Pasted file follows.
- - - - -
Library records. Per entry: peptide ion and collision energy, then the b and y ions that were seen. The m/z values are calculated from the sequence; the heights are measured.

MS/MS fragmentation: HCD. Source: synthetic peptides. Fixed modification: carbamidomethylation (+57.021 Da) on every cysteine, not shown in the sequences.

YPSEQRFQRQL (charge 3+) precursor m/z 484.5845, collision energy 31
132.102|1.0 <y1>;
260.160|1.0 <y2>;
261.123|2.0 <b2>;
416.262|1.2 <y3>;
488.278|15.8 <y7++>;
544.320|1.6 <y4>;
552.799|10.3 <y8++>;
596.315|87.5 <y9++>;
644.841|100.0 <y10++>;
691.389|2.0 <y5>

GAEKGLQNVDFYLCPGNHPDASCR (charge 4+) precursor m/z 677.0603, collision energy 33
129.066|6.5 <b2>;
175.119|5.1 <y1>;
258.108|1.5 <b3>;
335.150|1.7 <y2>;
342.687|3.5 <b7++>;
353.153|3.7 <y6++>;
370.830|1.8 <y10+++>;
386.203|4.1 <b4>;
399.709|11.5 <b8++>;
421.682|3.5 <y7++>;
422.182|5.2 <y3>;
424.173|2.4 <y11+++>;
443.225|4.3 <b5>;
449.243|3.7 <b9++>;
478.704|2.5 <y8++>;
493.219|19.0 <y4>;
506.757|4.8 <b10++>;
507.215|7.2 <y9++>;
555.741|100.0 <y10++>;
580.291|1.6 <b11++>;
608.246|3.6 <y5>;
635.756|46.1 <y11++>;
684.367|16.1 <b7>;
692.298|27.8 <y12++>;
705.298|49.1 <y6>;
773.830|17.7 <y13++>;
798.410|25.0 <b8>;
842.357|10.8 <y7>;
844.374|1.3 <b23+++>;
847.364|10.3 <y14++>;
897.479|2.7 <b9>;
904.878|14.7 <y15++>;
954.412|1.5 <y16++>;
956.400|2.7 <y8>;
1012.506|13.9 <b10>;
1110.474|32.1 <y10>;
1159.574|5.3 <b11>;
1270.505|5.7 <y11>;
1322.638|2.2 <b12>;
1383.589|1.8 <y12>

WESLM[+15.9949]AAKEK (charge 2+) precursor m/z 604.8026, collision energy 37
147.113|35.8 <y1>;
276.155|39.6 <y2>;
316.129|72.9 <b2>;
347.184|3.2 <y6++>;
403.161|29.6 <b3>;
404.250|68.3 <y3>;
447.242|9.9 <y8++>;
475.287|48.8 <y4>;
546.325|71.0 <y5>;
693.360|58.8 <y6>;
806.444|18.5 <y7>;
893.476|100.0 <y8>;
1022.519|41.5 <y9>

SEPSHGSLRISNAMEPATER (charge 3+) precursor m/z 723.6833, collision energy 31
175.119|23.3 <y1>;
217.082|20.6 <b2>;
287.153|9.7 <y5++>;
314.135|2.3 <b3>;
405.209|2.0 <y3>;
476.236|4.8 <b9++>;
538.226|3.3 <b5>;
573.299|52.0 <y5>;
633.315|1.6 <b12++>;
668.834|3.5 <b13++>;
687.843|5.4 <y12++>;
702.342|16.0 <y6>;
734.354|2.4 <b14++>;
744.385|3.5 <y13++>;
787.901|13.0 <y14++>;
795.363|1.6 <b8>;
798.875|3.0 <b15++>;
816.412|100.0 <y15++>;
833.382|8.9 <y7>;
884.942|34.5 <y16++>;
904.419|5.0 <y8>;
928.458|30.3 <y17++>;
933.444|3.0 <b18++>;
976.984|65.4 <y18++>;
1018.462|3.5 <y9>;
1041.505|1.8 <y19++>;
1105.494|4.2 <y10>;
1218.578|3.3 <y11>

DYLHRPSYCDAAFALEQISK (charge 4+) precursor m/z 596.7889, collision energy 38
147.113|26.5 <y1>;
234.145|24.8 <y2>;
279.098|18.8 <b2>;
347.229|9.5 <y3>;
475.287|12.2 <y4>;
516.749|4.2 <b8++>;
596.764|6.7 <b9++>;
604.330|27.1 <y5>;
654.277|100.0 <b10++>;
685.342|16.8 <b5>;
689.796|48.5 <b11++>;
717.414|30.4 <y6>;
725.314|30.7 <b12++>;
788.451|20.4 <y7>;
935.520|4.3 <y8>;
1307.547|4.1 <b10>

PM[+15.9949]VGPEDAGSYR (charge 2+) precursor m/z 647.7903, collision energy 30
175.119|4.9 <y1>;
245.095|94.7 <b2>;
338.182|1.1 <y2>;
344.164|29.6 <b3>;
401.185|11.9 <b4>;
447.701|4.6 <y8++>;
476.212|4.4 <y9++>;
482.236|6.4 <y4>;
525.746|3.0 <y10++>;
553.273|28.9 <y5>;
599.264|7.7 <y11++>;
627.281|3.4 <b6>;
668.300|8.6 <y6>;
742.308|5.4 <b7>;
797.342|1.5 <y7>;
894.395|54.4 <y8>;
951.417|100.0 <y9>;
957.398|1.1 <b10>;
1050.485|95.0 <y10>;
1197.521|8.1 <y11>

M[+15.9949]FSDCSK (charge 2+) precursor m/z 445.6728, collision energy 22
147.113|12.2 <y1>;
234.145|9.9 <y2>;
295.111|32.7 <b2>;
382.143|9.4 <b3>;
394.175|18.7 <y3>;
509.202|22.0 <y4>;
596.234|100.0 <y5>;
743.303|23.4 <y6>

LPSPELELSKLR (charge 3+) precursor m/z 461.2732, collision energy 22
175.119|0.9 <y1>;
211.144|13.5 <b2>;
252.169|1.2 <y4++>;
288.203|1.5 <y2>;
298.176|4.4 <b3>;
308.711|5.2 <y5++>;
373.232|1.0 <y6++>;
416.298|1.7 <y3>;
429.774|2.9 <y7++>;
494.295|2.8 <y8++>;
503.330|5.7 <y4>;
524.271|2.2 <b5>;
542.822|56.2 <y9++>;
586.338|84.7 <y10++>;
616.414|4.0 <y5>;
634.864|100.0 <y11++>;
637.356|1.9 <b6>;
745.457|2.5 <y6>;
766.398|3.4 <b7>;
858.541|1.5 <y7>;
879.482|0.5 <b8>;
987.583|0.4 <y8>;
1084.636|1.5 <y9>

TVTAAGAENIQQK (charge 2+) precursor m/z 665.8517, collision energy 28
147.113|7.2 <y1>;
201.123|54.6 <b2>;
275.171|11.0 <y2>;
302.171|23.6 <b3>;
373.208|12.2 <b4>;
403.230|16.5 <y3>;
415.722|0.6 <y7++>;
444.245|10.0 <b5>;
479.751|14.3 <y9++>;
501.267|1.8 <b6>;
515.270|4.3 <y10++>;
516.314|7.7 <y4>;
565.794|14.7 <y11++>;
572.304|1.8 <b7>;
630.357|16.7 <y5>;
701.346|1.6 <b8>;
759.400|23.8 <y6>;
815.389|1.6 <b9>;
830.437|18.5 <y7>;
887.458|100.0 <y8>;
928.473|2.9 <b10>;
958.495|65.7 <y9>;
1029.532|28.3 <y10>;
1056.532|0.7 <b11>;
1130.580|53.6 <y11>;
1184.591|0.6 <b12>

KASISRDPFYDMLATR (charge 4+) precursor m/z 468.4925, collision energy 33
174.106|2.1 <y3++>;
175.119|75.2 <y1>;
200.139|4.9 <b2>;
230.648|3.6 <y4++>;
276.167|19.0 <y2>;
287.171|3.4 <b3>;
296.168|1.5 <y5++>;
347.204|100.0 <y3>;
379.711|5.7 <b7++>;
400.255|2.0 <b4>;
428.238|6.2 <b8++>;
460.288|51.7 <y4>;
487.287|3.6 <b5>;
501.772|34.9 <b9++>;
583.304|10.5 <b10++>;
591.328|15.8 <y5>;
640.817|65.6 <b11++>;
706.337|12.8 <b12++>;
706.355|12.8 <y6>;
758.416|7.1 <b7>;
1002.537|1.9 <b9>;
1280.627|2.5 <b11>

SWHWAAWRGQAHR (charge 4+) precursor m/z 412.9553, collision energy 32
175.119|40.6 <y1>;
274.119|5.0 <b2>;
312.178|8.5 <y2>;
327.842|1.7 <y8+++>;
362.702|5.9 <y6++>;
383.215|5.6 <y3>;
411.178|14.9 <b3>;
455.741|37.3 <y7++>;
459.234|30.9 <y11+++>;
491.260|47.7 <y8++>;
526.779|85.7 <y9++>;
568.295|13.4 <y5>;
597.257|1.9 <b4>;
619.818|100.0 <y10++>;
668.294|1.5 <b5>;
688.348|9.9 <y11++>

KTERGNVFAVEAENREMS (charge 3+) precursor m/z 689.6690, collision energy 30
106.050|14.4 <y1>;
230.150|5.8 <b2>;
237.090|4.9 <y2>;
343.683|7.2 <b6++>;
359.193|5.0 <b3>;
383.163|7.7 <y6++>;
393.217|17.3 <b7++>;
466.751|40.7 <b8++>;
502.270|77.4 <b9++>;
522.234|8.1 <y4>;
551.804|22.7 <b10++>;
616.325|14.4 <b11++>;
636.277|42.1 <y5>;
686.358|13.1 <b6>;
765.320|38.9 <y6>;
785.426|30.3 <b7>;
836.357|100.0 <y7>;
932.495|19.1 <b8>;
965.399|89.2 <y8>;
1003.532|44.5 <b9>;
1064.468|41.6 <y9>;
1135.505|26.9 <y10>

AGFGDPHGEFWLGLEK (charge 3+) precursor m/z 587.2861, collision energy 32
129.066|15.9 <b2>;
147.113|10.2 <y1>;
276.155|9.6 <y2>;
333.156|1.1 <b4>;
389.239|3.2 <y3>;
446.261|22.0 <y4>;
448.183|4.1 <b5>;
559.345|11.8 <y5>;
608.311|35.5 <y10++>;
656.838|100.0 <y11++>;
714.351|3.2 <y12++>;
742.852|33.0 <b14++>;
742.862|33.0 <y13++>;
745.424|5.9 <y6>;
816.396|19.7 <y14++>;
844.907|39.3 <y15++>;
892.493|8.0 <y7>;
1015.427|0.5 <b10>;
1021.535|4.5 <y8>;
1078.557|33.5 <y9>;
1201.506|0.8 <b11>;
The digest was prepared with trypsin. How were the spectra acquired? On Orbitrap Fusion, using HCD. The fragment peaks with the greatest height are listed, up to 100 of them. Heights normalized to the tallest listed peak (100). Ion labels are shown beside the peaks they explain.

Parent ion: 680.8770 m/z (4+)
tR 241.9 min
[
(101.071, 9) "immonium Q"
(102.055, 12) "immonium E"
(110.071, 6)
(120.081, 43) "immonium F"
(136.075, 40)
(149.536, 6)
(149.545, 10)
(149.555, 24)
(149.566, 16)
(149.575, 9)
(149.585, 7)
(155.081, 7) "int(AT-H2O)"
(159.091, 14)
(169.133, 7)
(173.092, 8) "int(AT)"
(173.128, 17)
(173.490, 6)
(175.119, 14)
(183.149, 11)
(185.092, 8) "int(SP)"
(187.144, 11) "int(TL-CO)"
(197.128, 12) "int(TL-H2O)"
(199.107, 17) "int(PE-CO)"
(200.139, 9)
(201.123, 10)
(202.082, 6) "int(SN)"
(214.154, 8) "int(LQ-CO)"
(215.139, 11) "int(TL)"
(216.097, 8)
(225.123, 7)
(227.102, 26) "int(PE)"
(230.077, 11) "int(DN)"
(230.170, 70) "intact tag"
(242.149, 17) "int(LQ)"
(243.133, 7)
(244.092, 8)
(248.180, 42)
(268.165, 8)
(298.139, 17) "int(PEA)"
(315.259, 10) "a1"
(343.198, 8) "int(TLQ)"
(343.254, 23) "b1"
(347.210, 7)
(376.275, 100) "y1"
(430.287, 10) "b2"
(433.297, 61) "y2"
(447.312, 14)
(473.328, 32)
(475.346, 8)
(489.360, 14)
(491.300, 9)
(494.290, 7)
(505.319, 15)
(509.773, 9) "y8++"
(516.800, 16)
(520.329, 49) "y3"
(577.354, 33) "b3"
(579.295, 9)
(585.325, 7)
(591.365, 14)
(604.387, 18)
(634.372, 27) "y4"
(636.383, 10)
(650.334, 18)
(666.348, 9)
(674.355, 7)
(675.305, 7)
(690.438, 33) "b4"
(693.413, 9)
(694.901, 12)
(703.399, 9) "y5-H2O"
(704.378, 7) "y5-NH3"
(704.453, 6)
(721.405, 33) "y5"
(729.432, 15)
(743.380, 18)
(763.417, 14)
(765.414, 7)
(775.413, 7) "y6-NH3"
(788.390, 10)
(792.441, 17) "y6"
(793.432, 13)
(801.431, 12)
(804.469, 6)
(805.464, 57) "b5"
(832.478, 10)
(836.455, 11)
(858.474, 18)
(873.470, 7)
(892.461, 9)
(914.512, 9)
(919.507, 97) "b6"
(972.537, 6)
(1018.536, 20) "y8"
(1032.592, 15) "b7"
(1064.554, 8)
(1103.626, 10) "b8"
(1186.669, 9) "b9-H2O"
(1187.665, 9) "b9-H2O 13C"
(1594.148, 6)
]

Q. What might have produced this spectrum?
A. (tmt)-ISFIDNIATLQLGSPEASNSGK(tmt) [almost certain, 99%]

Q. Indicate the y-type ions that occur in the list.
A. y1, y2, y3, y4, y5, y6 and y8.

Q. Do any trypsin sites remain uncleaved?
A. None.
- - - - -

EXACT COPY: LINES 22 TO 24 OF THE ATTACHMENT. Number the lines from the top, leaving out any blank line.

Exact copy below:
386.203|4.1 <b4>;
399.709|11.5 <b8++>;
421.682|3.5 <y7++>;